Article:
Community shocked as a white man slaps 79-year-old judge and spits on her
Chicago is a city that is known for serious racial segregation. There are times when this has also led to racial tension, and this might be one of those times.
A business owner on the north side of the city has been arrested for slapping a 79-year-old Cook County judge and spitting in her face. The man also allegedly called the woman “Rosa Parks” after getting angry over the judge smoking a cigarette near him.
According to the Chicago Tribune, friends and colleagues were stunned to hear what happened to Judge Arnette Hubbard, who was the first female president of The National Bar Association and Cook County Bar Association. She is a respected and celebrated figure in the community and observers are stunned to hear what happened.
“She’s an icon in our community,” said Delores Robinson, past president of the Cook County Bar Association.
Hubbard has held posts as an international observer of elections in Haiti and South Africa. Prosecutors say that David C. Nicosia, a 55-year-old man, is being charged with a series of crimes related to the assault. The man allegedly argued with the judge and got near her. He then said, “Rosa Parks move,” and spit in her face.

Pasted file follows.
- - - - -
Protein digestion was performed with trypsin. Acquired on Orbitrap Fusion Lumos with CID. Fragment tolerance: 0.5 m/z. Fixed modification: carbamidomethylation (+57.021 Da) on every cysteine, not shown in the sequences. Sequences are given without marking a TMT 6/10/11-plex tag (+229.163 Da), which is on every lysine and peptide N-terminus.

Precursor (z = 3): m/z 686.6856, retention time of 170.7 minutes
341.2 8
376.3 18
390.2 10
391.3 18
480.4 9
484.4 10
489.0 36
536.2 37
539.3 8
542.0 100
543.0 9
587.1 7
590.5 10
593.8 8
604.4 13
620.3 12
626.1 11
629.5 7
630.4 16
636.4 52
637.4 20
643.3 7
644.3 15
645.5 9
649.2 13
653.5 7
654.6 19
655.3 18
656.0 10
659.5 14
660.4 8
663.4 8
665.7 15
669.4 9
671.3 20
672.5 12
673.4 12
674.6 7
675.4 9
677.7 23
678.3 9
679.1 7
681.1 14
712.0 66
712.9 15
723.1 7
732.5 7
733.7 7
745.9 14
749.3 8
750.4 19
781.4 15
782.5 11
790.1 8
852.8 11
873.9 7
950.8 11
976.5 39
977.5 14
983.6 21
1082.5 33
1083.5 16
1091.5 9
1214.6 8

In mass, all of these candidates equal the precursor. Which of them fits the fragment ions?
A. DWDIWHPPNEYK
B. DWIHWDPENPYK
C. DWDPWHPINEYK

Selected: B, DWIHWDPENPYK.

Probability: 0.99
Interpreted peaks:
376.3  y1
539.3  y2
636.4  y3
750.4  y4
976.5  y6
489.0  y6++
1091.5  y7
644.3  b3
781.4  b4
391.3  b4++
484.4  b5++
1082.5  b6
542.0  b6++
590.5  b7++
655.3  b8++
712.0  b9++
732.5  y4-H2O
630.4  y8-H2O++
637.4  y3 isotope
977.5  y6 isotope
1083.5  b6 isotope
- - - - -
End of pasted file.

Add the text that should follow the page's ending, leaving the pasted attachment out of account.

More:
After that, the judge followed the man and yelled for assistance, and that’s when he allegedly turned and slapped her in the face with an open hand.
He is being charged with four counts of aggravated battery and a hate crime. He is being held on $90,000 bail. It appears that he is going to be made to regret this unfortunate decision, since Judge Hubbard is one of the most powerful women in the city.
Hubbard has a long history in Civil Rights law. Her legal career began in 1969 and she has spent several terms on the city’s election board and cable commission. She was appointed to the bench in 1997 and re-elected to a six year term the next year. Her most recent re-election was in 2010.
“People of good common sense and decency, people of good hearts should be outraged by this,” Robinson said. “Not just because of who she is but that this happened to anybody.”